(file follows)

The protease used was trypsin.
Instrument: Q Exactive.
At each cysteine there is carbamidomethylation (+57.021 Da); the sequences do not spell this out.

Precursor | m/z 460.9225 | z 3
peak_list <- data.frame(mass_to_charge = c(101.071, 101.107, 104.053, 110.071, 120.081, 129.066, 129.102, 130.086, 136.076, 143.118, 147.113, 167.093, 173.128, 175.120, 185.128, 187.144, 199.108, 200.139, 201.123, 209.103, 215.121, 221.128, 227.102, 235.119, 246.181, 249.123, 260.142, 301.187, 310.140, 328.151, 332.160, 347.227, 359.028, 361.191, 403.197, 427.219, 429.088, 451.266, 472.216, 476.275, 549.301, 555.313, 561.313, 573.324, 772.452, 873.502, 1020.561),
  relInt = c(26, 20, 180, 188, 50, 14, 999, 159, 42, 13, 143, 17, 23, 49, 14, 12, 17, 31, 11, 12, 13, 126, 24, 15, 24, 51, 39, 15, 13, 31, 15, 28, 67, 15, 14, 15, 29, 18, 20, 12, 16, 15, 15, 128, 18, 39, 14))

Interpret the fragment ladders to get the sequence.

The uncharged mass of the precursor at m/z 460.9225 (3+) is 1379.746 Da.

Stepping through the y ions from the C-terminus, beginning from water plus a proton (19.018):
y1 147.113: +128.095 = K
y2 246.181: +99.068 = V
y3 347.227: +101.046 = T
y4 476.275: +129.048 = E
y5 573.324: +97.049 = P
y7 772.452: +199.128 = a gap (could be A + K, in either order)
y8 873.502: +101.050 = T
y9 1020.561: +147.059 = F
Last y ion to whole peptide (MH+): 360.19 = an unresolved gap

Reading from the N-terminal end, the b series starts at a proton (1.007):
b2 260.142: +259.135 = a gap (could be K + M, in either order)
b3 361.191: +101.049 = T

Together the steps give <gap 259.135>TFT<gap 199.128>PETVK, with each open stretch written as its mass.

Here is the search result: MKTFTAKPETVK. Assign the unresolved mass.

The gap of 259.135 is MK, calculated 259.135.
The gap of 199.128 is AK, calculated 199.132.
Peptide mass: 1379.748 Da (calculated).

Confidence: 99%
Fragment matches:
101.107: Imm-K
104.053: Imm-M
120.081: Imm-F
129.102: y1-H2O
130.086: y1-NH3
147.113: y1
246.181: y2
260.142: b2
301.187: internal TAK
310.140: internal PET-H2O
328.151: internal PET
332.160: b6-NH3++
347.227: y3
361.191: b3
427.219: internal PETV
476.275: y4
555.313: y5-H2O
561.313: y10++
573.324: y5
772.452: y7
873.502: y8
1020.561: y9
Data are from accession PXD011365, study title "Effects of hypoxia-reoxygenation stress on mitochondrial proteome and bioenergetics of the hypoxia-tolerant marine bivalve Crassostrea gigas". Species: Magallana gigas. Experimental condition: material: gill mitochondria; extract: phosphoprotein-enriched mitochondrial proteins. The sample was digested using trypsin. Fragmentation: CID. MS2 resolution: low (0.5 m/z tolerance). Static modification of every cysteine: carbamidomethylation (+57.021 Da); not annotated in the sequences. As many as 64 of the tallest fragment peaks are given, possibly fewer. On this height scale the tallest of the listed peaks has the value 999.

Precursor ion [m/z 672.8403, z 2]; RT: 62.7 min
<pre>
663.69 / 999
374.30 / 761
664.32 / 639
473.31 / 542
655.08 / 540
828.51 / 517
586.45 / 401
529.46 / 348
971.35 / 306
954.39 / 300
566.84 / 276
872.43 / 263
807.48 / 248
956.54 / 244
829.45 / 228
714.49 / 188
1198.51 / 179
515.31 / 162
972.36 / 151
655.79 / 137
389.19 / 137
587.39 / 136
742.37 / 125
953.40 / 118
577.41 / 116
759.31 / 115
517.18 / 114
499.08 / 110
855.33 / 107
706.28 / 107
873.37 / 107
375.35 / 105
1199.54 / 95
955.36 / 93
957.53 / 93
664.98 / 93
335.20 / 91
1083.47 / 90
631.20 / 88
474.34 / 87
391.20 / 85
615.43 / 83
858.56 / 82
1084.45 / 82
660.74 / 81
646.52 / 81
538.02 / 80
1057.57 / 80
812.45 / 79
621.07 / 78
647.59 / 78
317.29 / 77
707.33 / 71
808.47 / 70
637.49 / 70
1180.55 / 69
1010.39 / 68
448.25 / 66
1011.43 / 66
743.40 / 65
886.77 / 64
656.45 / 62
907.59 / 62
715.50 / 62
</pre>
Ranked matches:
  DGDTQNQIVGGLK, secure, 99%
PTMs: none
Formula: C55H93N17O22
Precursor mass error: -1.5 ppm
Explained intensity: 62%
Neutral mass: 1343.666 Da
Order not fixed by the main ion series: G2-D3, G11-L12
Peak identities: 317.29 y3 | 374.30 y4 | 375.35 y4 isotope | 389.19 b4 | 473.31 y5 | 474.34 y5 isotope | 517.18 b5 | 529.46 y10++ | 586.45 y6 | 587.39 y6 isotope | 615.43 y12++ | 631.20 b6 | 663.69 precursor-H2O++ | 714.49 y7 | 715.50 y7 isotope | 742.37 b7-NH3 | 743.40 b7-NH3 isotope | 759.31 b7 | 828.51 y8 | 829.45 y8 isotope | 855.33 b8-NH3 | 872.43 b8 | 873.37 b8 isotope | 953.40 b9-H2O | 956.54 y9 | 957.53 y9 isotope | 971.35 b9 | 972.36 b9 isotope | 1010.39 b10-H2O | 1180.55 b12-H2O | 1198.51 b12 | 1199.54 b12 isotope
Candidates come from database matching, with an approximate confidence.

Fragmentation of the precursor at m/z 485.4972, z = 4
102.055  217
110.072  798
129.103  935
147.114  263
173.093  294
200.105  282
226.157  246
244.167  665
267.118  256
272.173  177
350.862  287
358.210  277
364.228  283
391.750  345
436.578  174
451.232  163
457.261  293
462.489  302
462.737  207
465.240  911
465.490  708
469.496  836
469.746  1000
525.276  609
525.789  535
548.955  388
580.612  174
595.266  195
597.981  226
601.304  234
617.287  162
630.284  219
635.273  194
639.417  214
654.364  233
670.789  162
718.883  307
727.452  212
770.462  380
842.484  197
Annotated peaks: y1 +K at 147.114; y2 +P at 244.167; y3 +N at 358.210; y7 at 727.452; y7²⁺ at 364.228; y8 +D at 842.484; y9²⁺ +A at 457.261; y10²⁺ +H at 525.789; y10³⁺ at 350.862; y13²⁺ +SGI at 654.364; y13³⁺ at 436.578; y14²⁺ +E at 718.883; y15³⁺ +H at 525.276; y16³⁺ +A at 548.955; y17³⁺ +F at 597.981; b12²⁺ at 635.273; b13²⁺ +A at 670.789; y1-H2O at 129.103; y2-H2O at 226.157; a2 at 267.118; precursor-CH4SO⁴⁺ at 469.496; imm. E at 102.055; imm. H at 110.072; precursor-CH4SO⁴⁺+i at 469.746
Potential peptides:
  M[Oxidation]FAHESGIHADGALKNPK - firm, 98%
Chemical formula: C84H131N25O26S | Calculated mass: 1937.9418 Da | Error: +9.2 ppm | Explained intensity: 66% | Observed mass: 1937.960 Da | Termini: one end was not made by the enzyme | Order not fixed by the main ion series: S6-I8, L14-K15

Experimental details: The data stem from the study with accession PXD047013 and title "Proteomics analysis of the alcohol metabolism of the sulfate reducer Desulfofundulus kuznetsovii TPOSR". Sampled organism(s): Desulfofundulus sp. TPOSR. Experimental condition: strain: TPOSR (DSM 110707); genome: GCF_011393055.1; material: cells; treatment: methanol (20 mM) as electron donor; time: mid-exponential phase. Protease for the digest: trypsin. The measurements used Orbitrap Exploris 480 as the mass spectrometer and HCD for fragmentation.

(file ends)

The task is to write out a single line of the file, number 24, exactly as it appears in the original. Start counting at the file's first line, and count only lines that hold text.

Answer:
The gap of 259.135 is MK, calculated 259.135.